[5] Josh Silverman, CEO of Skype, also talked about the inevitable momentum for information to be free, and that there is always a path for periodic changes happening in the Internet and it is always the consumers who will make these changes. Skype expects to have 300 million users and that 5% of these calls will be made though Skype. Mr. Silverman said something about how communication used to be a hardware application but now it shifted to a software application because of the voices and the mobile connected to the Internet. I read in an English newspaper in Korea that Skype expects to open its market in Korea. Some critics in Korea were skeptical since Korea has always been “made in Korea” advocates (as you will notice the use of SK telecom and LG phones exclusive to a certain subscription). It seems that Skype is offering free skype-to-skype calls in Korea so this is threatening other Korean telecoms in Korea since subscribers are paying for these calls. It would be interesting to know how the Korean subscribers will respond to this initiative by skype.

After the dinner hosted by the Prime Minister of Korea, a candlelight demonstration was held outside by Korean protestors. We all couldn’t directly go out of the COEX North area so instead we were directed to the COEX Intercontinental Hotel entrance. I have seen some protestors near the Seoul City hall previously but they were quietly positioning themselves outside the COEX with placards and candlelight at this time, and chanting something in Korean. I asked a Korean volunteer from the OECD preparation office what the chanting from the protestors meant but as we were led to the other building, it was too faint to understand what they were actually saying in order for it to be translated to English. All I can decipher was that they were berating President Lee somehow.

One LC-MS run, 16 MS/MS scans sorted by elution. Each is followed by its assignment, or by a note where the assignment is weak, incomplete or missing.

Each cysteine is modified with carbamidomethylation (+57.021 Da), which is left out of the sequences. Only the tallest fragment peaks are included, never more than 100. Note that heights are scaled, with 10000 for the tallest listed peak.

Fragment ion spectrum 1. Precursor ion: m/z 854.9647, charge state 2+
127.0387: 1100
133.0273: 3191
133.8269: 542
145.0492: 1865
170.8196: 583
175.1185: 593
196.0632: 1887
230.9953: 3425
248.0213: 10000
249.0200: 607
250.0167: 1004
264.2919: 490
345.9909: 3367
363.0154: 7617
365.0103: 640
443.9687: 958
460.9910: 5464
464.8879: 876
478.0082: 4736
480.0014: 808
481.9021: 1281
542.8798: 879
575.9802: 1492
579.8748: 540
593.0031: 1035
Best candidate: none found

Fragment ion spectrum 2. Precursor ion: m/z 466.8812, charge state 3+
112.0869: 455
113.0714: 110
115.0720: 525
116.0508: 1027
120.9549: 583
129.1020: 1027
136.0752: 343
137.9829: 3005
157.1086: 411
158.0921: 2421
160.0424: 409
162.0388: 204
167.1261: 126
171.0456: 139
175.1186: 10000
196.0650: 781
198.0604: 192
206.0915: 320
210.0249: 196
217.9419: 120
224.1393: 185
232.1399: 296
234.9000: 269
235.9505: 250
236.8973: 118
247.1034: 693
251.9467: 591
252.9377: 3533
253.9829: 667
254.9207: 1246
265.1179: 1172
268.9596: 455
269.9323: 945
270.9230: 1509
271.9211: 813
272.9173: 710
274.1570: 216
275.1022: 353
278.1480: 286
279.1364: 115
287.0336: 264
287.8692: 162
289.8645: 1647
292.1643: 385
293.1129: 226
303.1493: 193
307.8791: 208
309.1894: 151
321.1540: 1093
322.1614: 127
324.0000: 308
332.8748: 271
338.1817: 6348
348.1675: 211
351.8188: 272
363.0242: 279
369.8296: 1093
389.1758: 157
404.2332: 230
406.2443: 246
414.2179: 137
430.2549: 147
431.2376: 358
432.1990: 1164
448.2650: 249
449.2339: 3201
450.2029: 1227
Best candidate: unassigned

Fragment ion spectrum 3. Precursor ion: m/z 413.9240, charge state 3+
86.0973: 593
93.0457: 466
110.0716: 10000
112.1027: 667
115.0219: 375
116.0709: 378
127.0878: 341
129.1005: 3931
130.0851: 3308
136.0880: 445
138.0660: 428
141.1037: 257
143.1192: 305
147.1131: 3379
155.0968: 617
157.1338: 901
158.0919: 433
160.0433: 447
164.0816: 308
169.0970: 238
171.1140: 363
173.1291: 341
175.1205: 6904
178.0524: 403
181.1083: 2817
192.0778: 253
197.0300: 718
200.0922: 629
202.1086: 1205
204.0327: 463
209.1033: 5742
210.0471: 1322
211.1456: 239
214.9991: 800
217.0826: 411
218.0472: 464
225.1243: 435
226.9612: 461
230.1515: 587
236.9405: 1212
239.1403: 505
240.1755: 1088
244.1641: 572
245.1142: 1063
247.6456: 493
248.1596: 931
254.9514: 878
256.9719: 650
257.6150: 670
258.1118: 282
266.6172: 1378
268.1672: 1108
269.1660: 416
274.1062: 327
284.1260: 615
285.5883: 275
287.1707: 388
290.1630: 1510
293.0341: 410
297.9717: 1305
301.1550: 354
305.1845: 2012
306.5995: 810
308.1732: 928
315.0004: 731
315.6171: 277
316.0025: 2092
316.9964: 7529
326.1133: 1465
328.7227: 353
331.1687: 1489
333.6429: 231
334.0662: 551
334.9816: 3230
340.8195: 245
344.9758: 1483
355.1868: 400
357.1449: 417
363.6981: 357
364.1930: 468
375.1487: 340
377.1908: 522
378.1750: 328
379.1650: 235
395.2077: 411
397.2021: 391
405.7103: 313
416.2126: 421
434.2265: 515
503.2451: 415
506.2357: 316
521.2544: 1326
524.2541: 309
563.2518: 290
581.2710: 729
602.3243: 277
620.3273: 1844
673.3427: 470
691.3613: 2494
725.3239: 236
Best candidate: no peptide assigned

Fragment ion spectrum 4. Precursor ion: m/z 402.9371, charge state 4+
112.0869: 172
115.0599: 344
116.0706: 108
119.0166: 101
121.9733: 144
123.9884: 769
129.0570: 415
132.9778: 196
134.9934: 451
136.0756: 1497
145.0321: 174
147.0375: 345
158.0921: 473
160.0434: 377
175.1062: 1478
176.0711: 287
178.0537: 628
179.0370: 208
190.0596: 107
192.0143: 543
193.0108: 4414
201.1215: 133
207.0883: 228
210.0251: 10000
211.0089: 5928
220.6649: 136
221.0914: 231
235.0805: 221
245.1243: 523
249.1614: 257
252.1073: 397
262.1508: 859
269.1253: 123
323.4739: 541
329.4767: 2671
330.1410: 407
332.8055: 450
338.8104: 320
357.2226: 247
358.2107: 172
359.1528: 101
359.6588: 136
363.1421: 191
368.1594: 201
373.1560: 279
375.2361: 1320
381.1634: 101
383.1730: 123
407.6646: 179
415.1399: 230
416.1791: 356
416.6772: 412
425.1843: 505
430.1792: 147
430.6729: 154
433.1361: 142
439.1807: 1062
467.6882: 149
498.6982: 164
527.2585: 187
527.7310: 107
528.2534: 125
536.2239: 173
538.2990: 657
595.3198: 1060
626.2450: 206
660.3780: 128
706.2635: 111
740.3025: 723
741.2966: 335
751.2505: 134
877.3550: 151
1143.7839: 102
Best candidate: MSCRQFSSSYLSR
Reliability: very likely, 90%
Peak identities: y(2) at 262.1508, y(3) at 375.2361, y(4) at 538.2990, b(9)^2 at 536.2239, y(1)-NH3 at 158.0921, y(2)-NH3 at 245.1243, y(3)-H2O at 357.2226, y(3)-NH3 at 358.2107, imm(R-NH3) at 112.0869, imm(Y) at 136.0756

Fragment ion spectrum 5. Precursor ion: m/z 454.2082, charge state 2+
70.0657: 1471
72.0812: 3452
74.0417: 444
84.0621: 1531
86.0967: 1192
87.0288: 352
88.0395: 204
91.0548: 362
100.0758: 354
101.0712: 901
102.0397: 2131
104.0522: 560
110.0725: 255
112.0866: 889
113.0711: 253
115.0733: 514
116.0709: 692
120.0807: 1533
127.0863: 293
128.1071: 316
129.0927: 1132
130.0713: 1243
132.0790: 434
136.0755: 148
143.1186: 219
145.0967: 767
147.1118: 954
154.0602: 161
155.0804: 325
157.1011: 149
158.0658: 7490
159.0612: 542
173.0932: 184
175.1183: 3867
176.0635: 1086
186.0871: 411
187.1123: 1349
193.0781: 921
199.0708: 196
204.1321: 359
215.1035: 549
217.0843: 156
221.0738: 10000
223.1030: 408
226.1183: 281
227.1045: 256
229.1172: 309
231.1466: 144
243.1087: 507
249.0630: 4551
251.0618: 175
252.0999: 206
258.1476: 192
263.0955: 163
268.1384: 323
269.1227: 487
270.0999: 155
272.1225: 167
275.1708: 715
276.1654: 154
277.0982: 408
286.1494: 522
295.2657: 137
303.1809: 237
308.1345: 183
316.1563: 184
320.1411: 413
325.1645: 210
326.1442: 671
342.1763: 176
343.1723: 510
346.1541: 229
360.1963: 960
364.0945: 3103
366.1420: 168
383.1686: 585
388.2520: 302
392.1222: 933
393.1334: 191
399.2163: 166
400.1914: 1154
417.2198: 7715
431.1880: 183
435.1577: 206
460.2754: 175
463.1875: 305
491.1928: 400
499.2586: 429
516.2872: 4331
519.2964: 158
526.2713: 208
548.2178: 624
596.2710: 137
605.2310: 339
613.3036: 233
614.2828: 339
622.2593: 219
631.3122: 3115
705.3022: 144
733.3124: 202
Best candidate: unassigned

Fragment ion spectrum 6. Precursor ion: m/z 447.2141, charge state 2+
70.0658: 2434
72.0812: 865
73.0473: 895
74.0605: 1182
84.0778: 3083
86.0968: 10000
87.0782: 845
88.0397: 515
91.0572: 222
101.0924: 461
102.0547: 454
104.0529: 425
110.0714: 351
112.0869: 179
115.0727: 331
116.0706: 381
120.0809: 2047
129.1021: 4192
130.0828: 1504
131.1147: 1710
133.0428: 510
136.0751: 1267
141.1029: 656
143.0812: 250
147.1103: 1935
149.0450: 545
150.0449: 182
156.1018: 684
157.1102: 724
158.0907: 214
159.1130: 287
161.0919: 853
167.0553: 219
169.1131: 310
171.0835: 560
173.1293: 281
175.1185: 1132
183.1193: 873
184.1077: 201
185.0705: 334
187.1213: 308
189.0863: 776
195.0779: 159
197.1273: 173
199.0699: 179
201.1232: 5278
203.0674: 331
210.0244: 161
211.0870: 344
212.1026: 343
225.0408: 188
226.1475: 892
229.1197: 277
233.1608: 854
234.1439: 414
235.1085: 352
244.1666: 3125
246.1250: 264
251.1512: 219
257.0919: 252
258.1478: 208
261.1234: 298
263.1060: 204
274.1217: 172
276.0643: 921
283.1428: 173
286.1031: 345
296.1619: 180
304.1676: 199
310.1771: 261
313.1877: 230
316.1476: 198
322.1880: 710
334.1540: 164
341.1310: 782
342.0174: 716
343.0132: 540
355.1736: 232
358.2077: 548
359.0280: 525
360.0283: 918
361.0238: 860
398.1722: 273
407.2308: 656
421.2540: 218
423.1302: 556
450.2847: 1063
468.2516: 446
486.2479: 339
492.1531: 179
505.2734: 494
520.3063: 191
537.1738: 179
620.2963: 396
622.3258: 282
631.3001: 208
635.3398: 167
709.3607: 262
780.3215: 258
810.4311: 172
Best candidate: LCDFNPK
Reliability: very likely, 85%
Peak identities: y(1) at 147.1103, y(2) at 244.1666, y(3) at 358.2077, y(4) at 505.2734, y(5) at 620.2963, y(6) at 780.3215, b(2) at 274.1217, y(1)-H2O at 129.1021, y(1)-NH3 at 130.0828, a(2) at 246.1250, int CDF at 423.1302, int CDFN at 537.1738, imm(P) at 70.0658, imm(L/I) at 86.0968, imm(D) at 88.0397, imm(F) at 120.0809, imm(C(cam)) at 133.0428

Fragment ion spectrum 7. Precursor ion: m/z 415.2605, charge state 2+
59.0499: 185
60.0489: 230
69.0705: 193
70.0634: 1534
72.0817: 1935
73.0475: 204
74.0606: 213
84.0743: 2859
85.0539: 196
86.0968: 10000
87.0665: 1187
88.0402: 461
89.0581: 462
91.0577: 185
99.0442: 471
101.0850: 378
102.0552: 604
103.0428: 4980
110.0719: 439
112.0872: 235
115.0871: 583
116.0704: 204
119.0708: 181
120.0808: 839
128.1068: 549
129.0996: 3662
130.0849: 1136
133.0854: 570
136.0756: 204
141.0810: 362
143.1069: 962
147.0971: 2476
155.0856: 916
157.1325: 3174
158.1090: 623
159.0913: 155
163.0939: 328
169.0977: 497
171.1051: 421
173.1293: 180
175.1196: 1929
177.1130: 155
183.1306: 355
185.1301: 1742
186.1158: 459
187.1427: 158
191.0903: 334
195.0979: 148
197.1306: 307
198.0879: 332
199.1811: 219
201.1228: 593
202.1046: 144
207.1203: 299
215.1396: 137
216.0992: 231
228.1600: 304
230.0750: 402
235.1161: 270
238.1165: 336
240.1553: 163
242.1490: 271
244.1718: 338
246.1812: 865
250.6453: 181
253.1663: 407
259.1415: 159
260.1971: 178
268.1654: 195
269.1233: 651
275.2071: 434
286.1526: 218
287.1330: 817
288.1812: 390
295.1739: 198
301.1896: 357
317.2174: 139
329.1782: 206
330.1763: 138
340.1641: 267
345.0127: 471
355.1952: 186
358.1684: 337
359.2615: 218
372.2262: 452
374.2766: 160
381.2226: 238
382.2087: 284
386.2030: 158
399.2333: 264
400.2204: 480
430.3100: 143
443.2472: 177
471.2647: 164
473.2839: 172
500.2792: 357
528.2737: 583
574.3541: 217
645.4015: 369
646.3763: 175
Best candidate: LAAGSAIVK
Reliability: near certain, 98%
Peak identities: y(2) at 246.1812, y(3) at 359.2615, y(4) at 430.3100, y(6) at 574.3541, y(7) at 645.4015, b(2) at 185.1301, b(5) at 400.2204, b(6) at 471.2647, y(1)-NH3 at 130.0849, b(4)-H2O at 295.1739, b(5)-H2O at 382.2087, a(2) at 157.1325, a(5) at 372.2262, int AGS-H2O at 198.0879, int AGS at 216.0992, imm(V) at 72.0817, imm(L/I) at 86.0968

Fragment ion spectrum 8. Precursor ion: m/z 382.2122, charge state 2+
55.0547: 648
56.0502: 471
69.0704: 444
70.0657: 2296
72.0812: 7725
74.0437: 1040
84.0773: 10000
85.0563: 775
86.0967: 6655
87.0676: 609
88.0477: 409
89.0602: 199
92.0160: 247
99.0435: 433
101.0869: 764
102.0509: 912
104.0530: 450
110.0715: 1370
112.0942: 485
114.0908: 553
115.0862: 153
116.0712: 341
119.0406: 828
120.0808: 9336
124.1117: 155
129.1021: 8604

I think some of you might have heard that this started as a protest from the lifting of the US beef ban of Korea because of the mad cow disease. I have talked to many Koreans here and they think that this protest has been elevated to something political - that such public opinion was not heard and a ban that has been hastily lifted. This whole thing was what was heavily talked during the civil society forum - that the Internet was used as a tool to converge protests, relying on the inherent freedom of expression that we all rationalize when we want our own views heard. Public opinion should be encouraged - no doubt about that. One Korean university student whom I have talked to informally told me that because of the Internet, the protest escalated.

The demonstration reminded me of a few points that was pointed out by Consumers Korea during the Civil Society Forum last June 16, with regards to Neoliberalism and the Internet:

[1] that information technology is seen as a means of control in capitalism and could strengthen capitalistic view;

[2] that the Internet, as an agora where people converge/gather to oppose neo-liberal globalization and which would imply that we gather and access information and then go oppose policies of government;

The “Agora” mentioned here was the Greek open space/place of assembly. I think the relation to the “agora” is how people can directly respond to information they see/read- the same way Greek people assemble in an agora when they want to hear any declarations.

In my honest opinion, if we talk about the Internet generally in reference to this, scientific technology should be something that should be socially constructive. It is all up to us to promote democracy and such demands for human rights in the digital era should encompass realizing our freedom of expression, upholding privacy and sharing of knowledge.